Jul 31, 2018 06:46 PM

Subway Construction Collapse Blamed on Negligence, Misjudgment

The scene of a subway-tunnel collapse is seen in Foshan, Guangdong province, on Feb. 8. Photo: Liang Yingfei/Caixin
The scene of a subway-tunnel collapse is seen in Foshan, Guangdong province, on Feb. 8. Photo: Liang Yingfei/Caixin

A deadly collapse of a subway tunnel under construction in the southern city of Foshan in February was the result of misjudgment and negligence, according to the results of an investigation released this week.

The collapse on the No. 2 subway line in southern China’s Guangdong province killed 11 workers and injured eight others on Feb. 7. Another worker remains unaccounted for, with direct economic losses of more than 53 million yuan ($7.8 million) resulting from the accident.

The tragedy was the latest in a string of similar accidents, some fatal, linked to a boom in the development of new urban rail and subway systems in recent years. Chinese cities have been racing to build such systems to accommodate their swollen populations — the result of massive urban migration that has underpinned the country’s rapid industrialization.

In the Foshan case, the deaths likely could have been avoided if the project manager had ordered an immediate evacuation at the first signs of trouble, according to a report released by the provincial work safety administration on Monday.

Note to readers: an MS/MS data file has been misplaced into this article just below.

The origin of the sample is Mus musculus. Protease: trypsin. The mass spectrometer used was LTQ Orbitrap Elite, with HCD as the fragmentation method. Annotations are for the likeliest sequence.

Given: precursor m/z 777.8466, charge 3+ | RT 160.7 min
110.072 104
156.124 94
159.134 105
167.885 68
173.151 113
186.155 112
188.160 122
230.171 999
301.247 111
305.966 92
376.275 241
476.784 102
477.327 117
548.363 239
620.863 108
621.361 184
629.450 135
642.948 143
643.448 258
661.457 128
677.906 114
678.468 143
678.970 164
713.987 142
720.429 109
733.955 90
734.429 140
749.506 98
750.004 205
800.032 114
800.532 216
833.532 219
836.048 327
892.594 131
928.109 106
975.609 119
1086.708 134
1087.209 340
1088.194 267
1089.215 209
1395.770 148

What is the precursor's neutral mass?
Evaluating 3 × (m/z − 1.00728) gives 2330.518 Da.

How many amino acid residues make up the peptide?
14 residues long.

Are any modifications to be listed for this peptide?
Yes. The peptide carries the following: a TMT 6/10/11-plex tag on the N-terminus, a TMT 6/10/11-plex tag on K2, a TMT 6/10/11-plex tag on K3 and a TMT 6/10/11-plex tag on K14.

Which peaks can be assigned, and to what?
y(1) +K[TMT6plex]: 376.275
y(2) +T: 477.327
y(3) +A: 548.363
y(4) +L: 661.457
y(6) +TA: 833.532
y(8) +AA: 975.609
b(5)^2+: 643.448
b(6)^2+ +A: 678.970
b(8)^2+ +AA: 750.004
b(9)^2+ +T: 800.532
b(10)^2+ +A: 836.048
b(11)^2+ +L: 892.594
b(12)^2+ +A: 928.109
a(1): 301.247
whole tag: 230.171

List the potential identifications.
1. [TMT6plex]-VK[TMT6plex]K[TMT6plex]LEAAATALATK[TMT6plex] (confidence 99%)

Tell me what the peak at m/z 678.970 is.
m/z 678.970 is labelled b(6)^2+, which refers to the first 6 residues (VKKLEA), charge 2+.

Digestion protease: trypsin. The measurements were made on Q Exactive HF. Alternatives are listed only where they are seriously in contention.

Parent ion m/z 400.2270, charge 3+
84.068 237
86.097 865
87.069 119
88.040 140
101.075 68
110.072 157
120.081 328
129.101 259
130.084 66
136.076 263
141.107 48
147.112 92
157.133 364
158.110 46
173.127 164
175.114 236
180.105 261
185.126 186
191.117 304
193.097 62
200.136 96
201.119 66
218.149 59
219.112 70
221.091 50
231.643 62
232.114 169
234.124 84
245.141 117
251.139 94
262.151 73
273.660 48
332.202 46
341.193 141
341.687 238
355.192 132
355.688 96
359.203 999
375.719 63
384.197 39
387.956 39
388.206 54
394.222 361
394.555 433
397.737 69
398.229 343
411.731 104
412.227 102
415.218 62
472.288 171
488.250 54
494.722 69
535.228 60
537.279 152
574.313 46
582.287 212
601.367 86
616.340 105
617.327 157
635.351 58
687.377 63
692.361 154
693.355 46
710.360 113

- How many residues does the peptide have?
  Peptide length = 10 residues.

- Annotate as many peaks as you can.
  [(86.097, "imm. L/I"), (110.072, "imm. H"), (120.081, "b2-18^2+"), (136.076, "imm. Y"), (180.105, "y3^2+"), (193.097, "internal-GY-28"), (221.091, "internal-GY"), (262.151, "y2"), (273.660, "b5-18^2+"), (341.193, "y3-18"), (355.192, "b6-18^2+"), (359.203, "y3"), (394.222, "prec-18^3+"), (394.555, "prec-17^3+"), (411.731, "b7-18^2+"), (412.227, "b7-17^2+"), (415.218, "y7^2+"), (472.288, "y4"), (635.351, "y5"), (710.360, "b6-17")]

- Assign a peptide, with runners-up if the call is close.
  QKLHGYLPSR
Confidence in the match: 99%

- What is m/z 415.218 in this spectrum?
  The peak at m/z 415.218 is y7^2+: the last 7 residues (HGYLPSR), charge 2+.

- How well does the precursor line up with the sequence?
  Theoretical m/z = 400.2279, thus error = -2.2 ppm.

Workers were cleaning machinery inside the tunnel close to 7 p.m. on the day of the accident when they noticed a mud eruption that had pushed up the level of muddy water inside the tunnel, according to the report, citing accounts from surviving workers.

Chen Chao, a site manager in charge of the machinery unit, misjudged the emergency and so didn’t order an immediate pullout of workers after being informed of the situation, according to investigators. Instead, over the next two hours he ordered more workers to go down to try to contain the eruption, the report said. Chen himself rushed down close to 8 p.m.

It was too late when he ordered the 39 workers to leave and have the high-voltage electricity supply cut off before the group was overcome by a torrent of mud and waves of hot air. Chen was among the 10 who were buried and found dead at the scene after a massive collapse triggered by the mud eruption. Another worker died in the hospital, while another remains unaccounted for, according to the report.

Eight of the 27 who managed to flee or were rescued suffered various injuries. The construction company contracted by the city to build the line was accused of putting productivity and deadlines ahead of safety.

Before the deadly collapse, state-owned CCCC Foshan Investment & Development Co. had been served with 19 warnings over potential safety hazards from a company contracted to supervise safety of the project since June 2017, according to the report.

Thirty-one employees and government officials who oversaw the project, including chief engineers and a deputy chief engineer in charge of the machinery unit, were punished over the accident.

Contact reporter Li Rongde (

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